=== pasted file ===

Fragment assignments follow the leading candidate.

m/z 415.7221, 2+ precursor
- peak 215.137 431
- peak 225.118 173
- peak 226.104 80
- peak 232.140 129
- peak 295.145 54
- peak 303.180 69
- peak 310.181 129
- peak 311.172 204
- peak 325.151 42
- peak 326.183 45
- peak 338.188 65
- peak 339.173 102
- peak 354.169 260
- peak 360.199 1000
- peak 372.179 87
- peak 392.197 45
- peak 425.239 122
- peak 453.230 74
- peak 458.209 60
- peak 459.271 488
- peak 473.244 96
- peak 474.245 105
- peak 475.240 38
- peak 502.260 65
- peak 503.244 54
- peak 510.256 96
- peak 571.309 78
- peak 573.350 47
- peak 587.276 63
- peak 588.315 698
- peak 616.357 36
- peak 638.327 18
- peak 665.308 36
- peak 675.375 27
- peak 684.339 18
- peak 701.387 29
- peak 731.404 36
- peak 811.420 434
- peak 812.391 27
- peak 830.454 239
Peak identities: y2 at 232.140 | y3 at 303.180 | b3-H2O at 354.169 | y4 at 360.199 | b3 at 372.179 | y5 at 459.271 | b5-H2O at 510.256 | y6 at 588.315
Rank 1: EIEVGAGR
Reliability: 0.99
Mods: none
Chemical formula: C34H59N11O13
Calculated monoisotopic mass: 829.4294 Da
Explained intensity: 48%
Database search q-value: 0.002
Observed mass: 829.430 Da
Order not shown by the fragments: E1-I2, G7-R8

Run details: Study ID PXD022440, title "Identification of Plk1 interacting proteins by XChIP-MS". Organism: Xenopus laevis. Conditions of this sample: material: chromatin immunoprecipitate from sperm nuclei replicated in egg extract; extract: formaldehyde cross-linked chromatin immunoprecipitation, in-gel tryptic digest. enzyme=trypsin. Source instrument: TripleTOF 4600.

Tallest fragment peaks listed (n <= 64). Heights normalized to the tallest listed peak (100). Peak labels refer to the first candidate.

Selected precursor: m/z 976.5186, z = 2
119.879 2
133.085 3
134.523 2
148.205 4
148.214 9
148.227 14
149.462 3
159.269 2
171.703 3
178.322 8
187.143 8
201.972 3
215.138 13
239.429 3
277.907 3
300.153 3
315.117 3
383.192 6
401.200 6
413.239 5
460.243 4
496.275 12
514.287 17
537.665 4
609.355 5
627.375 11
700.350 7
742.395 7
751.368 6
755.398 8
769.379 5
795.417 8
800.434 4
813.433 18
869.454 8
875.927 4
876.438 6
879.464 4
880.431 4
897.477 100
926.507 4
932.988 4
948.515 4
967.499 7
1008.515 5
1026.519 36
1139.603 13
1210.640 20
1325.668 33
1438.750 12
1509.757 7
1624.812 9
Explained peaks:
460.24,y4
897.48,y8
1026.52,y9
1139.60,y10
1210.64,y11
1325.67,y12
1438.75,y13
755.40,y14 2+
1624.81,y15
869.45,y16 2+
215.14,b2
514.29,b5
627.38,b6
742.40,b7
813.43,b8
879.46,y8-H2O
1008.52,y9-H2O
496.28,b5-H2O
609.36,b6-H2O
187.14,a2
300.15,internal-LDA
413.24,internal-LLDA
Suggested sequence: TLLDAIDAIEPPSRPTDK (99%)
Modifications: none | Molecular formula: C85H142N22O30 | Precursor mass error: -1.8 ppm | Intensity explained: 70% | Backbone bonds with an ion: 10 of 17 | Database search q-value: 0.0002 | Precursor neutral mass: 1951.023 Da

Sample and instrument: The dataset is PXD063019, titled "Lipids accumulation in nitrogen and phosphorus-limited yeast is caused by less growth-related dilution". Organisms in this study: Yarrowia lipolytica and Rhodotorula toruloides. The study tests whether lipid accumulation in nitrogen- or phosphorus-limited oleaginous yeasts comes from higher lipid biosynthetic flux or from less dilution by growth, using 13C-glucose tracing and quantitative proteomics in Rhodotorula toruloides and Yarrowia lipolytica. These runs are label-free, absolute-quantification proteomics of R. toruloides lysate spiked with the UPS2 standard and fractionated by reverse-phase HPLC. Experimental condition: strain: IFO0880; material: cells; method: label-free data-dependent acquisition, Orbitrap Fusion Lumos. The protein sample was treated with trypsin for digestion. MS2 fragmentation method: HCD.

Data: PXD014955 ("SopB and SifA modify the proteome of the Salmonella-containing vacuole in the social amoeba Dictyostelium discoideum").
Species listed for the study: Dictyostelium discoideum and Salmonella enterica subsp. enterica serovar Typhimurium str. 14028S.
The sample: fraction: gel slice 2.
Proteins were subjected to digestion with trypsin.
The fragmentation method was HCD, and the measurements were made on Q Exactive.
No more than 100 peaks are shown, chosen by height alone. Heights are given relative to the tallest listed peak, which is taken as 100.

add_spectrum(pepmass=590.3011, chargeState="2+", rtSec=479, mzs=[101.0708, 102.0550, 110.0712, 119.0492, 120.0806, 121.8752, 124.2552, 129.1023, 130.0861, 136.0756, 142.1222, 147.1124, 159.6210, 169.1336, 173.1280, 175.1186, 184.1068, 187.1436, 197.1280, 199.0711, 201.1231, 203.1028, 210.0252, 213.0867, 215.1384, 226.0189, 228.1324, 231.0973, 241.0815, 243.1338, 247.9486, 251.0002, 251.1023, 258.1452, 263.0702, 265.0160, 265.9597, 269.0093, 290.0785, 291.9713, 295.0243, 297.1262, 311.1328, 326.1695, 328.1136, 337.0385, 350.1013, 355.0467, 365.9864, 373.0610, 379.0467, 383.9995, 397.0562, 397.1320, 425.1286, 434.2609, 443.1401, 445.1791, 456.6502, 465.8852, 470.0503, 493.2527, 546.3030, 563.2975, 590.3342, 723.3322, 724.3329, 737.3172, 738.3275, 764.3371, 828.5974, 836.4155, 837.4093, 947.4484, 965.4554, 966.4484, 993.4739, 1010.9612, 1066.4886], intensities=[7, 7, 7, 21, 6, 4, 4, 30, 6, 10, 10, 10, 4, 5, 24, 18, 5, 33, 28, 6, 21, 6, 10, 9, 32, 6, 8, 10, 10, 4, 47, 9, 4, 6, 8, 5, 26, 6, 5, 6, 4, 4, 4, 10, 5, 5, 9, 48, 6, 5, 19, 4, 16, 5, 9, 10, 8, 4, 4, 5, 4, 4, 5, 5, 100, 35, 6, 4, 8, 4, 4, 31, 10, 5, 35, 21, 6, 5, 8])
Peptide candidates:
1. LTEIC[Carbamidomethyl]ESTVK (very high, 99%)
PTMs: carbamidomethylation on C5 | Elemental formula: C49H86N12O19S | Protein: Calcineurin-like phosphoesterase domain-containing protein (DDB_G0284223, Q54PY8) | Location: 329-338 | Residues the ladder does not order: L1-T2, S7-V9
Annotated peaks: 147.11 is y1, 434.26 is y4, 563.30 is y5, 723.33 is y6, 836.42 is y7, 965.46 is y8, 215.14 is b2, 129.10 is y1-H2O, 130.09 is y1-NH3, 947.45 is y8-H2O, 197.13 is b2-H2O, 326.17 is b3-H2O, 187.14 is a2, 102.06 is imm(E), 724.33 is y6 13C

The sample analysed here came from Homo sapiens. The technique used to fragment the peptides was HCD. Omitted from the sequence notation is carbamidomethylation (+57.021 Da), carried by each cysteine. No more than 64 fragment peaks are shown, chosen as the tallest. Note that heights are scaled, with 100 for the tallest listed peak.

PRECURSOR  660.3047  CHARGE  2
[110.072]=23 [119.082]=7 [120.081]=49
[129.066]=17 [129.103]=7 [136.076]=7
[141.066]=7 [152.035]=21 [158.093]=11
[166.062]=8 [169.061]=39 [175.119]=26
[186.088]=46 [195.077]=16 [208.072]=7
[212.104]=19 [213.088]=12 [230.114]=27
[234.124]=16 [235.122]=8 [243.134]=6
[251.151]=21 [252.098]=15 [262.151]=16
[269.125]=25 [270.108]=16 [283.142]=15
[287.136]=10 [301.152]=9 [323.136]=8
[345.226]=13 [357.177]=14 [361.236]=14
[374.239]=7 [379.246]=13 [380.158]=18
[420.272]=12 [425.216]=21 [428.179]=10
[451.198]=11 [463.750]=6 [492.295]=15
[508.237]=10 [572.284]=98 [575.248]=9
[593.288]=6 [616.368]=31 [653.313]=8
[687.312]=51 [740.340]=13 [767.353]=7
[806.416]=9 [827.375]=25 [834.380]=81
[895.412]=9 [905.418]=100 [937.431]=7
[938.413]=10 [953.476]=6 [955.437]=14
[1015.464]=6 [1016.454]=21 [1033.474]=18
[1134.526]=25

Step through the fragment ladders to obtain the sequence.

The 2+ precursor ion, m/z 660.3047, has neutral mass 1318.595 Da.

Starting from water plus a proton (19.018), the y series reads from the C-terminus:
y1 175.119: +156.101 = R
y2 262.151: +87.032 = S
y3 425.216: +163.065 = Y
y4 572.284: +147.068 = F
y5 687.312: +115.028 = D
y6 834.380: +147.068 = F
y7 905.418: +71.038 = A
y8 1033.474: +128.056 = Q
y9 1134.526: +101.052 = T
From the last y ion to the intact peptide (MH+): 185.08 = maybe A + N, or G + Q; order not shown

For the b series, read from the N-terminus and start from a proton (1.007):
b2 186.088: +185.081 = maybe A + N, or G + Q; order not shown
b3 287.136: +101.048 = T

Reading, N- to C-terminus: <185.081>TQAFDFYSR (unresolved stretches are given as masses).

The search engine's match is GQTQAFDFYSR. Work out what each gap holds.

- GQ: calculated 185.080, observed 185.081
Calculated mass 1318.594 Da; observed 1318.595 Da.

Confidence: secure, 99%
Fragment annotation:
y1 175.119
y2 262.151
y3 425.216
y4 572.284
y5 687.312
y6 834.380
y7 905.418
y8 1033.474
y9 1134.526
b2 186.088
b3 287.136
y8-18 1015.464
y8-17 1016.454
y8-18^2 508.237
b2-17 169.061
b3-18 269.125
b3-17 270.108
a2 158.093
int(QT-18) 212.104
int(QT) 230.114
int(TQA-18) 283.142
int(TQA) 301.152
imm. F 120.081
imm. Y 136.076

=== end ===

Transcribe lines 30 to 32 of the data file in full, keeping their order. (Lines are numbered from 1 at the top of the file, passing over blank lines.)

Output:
- peak 573.350 47
- peak 587.276 63
- peak 588.315 698